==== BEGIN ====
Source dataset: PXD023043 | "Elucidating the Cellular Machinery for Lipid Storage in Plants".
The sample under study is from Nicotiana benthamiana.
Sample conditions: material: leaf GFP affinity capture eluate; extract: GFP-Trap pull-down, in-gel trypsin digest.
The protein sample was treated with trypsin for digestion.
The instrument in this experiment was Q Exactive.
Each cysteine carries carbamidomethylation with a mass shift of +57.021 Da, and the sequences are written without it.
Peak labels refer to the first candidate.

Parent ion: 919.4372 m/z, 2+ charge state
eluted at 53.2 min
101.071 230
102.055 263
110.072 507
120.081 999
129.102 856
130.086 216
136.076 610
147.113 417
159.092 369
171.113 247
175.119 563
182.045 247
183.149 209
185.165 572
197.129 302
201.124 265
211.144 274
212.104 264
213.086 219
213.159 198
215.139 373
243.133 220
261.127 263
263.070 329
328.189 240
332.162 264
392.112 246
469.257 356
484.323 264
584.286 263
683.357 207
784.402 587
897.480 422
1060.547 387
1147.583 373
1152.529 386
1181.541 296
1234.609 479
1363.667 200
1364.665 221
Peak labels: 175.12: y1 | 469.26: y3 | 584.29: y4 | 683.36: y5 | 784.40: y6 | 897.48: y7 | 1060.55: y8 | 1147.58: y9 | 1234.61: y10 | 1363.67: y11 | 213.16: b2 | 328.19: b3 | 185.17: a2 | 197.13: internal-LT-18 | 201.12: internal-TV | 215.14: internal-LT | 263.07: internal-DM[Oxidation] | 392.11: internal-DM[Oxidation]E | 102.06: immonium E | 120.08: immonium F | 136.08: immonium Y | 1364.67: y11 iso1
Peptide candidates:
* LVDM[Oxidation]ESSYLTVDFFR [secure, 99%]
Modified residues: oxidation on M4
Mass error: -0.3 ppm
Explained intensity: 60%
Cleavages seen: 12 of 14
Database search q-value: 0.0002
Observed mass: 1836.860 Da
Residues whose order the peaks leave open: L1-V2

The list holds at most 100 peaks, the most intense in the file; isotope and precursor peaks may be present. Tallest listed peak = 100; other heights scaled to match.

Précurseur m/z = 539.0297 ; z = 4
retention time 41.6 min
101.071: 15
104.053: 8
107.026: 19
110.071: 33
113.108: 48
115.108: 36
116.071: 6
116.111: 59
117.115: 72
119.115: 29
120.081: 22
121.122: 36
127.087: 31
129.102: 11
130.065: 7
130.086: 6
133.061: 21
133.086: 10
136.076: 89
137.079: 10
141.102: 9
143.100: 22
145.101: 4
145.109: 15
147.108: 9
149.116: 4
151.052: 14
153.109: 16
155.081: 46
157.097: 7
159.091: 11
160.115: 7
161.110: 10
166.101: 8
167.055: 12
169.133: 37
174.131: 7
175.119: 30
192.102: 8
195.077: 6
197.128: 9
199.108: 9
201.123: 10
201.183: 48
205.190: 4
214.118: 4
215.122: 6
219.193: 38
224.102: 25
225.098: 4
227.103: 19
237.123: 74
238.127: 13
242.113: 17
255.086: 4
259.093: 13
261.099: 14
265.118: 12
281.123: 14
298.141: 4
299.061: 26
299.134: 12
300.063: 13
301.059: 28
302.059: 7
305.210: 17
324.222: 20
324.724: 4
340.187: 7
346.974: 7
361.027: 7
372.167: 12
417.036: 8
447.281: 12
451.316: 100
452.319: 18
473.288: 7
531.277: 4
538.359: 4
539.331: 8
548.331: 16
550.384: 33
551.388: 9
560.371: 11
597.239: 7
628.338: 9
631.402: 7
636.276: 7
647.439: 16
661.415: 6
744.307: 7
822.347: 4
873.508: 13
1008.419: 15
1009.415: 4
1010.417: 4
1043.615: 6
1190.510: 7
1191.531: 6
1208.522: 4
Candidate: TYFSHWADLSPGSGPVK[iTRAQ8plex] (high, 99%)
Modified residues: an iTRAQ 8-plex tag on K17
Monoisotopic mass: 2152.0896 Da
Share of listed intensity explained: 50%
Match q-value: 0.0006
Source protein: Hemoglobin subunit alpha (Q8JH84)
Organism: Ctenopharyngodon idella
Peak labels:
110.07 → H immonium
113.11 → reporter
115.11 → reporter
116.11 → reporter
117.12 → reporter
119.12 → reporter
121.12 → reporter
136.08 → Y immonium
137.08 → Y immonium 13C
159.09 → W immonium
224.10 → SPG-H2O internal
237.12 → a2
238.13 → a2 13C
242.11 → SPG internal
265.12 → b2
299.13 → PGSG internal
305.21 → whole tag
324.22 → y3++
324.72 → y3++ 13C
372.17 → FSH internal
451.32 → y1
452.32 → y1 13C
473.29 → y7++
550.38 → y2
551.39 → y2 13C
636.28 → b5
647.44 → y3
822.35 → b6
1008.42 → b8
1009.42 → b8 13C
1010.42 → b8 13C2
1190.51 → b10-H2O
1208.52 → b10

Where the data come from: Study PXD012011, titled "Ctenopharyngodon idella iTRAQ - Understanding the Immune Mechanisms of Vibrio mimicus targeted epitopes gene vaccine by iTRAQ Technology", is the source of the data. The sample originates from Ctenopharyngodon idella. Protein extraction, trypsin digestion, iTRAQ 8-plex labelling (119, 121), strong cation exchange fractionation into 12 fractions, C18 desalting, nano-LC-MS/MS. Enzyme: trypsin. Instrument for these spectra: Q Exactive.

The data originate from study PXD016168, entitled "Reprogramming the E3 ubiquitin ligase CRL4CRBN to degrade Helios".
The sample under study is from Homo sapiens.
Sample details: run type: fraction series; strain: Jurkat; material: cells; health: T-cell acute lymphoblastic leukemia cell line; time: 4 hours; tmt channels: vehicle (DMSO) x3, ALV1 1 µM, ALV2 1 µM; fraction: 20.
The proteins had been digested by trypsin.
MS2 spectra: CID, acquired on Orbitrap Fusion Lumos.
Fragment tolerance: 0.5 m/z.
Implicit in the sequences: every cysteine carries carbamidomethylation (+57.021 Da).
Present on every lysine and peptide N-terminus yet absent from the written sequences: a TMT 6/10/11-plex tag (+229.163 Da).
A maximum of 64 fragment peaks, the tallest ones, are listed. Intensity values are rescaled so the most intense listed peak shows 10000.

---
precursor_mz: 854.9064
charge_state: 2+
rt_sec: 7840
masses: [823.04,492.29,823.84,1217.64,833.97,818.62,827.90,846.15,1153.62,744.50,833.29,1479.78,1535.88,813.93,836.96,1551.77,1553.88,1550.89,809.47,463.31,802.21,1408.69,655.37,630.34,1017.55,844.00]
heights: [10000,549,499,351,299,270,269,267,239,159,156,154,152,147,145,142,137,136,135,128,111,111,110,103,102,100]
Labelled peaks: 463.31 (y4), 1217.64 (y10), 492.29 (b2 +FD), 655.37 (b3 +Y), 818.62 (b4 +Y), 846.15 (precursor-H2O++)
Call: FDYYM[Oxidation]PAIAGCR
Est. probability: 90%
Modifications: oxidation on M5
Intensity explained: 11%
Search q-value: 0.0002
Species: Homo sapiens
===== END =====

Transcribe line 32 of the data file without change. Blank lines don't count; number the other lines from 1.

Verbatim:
261.127 263